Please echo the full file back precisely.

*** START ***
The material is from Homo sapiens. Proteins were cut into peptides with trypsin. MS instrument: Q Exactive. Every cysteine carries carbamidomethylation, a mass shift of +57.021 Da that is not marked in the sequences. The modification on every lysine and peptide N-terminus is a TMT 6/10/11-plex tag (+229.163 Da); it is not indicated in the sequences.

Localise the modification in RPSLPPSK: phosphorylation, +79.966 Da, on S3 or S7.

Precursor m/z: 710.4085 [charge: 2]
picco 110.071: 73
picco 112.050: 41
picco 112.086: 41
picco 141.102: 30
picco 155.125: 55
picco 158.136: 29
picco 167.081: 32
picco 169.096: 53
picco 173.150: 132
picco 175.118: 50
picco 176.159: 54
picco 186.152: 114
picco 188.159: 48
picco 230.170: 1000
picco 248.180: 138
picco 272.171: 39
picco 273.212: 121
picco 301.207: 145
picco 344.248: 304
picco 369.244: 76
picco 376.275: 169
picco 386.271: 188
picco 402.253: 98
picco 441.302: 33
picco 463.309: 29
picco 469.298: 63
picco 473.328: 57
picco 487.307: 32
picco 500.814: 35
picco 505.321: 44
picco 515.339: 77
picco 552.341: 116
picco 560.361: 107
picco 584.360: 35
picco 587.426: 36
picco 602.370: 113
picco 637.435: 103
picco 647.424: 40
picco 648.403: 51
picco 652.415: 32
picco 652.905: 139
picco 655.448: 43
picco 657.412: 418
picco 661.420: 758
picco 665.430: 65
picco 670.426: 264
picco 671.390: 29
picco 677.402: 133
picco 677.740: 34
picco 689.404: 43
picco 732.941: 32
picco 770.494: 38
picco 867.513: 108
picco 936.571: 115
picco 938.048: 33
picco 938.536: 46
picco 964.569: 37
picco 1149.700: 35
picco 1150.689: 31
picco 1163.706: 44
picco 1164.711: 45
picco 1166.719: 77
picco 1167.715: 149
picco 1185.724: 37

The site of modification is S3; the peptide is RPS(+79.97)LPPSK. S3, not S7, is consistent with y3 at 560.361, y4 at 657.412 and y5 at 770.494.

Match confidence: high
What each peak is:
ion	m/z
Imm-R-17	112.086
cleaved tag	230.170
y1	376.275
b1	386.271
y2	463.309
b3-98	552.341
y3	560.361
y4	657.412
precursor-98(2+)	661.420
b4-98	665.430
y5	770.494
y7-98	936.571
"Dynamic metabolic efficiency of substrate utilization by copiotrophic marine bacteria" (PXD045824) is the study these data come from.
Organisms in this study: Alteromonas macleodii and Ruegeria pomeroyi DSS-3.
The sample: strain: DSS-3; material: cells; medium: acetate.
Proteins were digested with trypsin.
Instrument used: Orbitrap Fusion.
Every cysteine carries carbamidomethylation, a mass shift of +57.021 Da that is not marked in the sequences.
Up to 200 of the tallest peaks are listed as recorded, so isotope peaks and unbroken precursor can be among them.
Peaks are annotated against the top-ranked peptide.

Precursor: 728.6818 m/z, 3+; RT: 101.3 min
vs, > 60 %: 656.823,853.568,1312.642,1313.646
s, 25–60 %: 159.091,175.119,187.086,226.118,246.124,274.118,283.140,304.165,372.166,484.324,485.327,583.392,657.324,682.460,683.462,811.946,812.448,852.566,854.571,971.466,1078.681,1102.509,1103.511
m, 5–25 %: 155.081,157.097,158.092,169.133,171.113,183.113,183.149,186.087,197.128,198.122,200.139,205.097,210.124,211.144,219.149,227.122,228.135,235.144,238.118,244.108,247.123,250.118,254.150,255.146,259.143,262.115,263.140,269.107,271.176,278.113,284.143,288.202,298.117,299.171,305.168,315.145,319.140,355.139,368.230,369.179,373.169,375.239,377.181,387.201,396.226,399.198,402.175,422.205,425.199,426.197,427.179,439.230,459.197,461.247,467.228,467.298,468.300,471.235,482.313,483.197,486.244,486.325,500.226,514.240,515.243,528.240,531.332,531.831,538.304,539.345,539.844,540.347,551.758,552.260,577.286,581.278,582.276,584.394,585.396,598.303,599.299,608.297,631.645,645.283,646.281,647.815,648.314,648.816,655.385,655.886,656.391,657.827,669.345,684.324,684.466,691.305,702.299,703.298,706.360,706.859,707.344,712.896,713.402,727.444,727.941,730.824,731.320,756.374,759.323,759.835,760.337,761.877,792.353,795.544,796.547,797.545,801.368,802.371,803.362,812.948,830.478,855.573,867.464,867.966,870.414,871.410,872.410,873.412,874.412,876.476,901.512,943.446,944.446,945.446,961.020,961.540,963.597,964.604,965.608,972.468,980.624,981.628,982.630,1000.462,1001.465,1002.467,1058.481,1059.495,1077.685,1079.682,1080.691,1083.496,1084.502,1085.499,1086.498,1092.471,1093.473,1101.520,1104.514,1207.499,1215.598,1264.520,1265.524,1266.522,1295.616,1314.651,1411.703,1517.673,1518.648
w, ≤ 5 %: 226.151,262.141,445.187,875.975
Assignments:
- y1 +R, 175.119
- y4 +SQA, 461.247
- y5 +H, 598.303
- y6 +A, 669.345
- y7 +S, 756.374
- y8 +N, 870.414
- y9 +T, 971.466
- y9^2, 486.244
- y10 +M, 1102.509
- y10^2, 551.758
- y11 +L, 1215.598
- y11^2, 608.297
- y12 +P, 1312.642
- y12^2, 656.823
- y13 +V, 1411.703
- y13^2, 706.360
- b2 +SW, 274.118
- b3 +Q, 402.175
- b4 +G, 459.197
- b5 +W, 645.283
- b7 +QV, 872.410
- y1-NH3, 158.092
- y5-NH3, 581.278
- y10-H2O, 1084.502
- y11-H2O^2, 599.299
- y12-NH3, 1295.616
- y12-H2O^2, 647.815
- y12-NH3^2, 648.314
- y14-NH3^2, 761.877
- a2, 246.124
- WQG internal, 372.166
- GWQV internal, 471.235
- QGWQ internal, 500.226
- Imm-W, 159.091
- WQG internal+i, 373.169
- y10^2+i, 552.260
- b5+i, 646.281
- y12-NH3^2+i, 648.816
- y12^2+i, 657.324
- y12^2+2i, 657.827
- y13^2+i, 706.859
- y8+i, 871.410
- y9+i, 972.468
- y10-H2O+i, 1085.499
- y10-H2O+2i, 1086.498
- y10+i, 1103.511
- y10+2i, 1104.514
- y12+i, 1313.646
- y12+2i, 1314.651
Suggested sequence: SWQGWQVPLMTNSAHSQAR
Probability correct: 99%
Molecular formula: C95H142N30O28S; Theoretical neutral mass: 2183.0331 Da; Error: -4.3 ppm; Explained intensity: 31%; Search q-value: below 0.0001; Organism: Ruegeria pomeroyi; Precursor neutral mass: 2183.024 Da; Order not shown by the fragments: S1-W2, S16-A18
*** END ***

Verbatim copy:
The material is from Homo sapiens. Proteins were cut into peptides with trypsin. MS instrument: Q Exactive. Every cysteine carries carbamidomethylation, a mass shift of +57.021 Da that is not marked in the sequences. The modification on every lysine and peptide N-terminus is a TMT 6/10/11-plex tag (+229.163 Da); it is not indicated in the sequences.

Localise the modification in RPSLPPSK: phosphorylation, +79.966 Da, on S3 or S7.

Precursor m/z: 710.4085 [charge: 2]
picco 110.071: 73
picco 112.050: 41
picco 112.086: 41
picco 141.102: 30
picco 155.125: 55
picco 158.136: 29
picco 167.081: 32
picco 169.096: 53
picco 173.150: 132
picco 175.118: 50
picco 176.159: 54
picco 186.152: 114
picco 188.159: 48
picco 230.170: 1000
picco 248.180: 138
picco 272.171: 39
picco 273.212: 121
picco 301.207: 145
picco 344.248: 304
picco 369.244: 76
picco 376.275: 169
picco 386.271: 188
picco 402.253: 98
picco 441.302: 33
picco 463.309: 29
picco 469.298: 63
picco 473.328: 57
picco 487.307: 32
picco 500.814: 35
picco 505.321: 44
picco 515.339: 77
picco 552.341: 116
picco 560.361: 107
picco 584.360: 35
picco 587.426: 36
picco 602.370: 113
picco 637.435: 103
picco 647.424: 40
picco 648.403: 51
picco 652.415: 32
picco 652.905: 139
picco 655.448: 43
picco 657.412: 418
picco 661.420: 758
picco 665.430: 65
picco 670.426: 264
picco 671.390: 29
picco 677.402: 133
picco 677.740: 34
picco 689.404: 43
picco 732.941: 32
picco 770.494: 38
picco 867.513: 108
picco 936.571: 115
picco 938.048: 33
picco 938.536: 46
picco 964.569: 37
picco 1149.700: 35
picco 1150.689: 31
picco 1163.706: 44
picco 1164.711: 45
picco 1166.719: 77
picco 1167.715: 149
picco 1185.724: 37

The site of modification is S3; the peptide is RPS(+79.97)LPPSK. S3, not S7, is consistent with y3 at 560.361, y4 at 657.412 and y5 at 770.494.

Match confidence: high
What each peak is:
ion	m/z
Imm-R-17	112.086
cleaved tag	230.170
y1	376.275
b1	386.271
y2	463.309
b3-98	552.341
y3	560.361
y4	657.412
precursor-98(2+)	661.420
b4-98	665.430
y5	770.494
y7-98	936.571
"Dynamic metabolic efficiency of substrate utilization by copiotrophic marine bacteria" (PXD045824) is the study these data come from.
Organisms in this study: Alteromonas macleodii and Ruegeria pomeroyi DSS-3.
The sample: strain: DSS-3; material: cells; medium: acetate.
Proteins were digested with trypsin.
Instrument used: Orbitrap Fusion.
Every cysteine carries carbamidomethylation, a mass shift of +57.021 Da that is not marked in the sequences.
Up to 200 of the tallest peaks are listed as recorded, so isotope peaks and unbroken precursor can be among them.
Peaks are annotated against the top-ranked peptide.

Precursor: 728.6818 m/z, 3+; RT: 101.3 min
vs, > 60 %: 656.823,853.568,1312.642,1313.646
s, 25–60 %: 159.091,175.119,187.086,226.118,246.124,274.118,283.140,304.165,372.166,484.324,485.327,583.392,657.324,682.460,683.462,811.946,812.448,852.566,854.571,971.466,1078.681,1102.509,1103.511
m, 5–25 %: 155.081,157.097,158.092,169.133,171.113,183.113,183.149,186.087,197.128,198.122,200.139,205.097,210.124,211.144,219.149,227.122,228.135,235.144,238.118,244.108,247.123,250.118,254.150,255.146,259.143,262.115,263.140,269.107,271.176,278.113,284.143,288.202,298.117,299.171,305.168,315.145,319.140,355.139,368.230,369.179,373.169,375.239,377.181,387.201,396.226,399.198,402.175,422.205,425.199,426.197,427.179,439.230,459.197,461.247,467.228,467.298,468.300,471.235,482.313,483.197,486.244,486.325,500.226,514.240,515.243,528.240,531.332,531.831,538.304,539.345,539.844,540.347,551.758,552.260,577.286,581.278,582.276,584.394,585.396,598.303,599.299,608.297,631.645,645.283,646.281,647.815,648.314,648.816,655.385,655.886,656.391,657.827,669.345,684.324,684.466,691.305,702.299,703.298,706.360,706.859,707.344,712.896,713.402,727.444,727.941,730.824,731.320,756.374,759.323,759.835,760.337,761.877,792.353,795.544,796.547,797.545,801.368,802.371,803.362,812.948,830.478,855.573,867.464,867.966,870.414,871.410,872.410,873.412,874.412,876.476,901.512,943.446,944.446,945.446,961.020,961.540,963.597,964.604,965.608,972.468,980.624,981.628,982.630,1000.462,1001.465,1002.467,1058.481,1059.495,1077.685,1079.682,1080.691,1083.496,1084.502,1085.499,1086.498,1092.471,1093.473,1101.520,1104.514,1207.499,1215.598,1264.520,1265.524,1266.522,1295.616,1314.651,1411.703,1517.673,1518.648
w, ≤ 5 %: 226.151,262.141,445.187,875.975
Assignments:
- y1 +R, 175.119
- y4 +SQA, 461.247
- y5 +H, 598.303
- y6 +A, 669.345
- y7 +S, 756.374
- y8 +N, 870.414
- y9 +T, 971.466
- y9^2, 486.244
- y10 +M, 1102.509
- y10^2, 551.758
- y11 +L, 1215.598
- y11^2, 608.297
- y12 +P, 1312.642
- y12^2, 656.823
- y13 +V, 1411.703
- y13^2, 706.360
- b2 +SW, 274.118
- b3 +Q, 402.175
- b4 +G, 459.197
- b5 +W, 645.283
- b7 +QV, 872.410
- y1-NH3, 158.092
- y5-NH3, 581.278
- y10-H2O, 1084.502
- y11-H2O^2, 599.299
- y12-NH3, 1295.616
- y12-H2O^2, 647.815
- y12-NH3^2, 648.314
- y14-NH3^2, 761.877
- a2, 246.124
- WQG internal, 372.166
- GWQV internal, 471.235
- QGWQ internal, 500.226
- Imm-W, 159.091
- WQG internal+i, 373.169
- y10^2+i, 552.260
- b5+i, 646.281
- y12-NH3^2+i, 648.816
- y12^2+i, 657.324
- y12^2+2i, 657.827
- y13^2+i, 706.859
- y8+i, 871.410
- y9+i, 972.468
- y10-H2O+i, 1085.499
- y10-H2O+2i, 1086.498
- y10+i, 1103.511
- y10+2i, 1104.514
- y12+i, 1313.646
- y12+2i, 1314.651
Suggested sequence: SWQGWQVPLMTNSAHSQAR
Probability correct: 99%
Molecular formula: C95H142N30O28S; Theoretical neutral mass: 2183.0331 Da; Error: -4.3 ppm; Explained intensity: 31%; Search q-value: below 0.0001; Organism: Ruegeria pomeroyi; Precursor neutral mass: 2183.024 Da; Order not shown by the fragments: S1-W2, S16-A18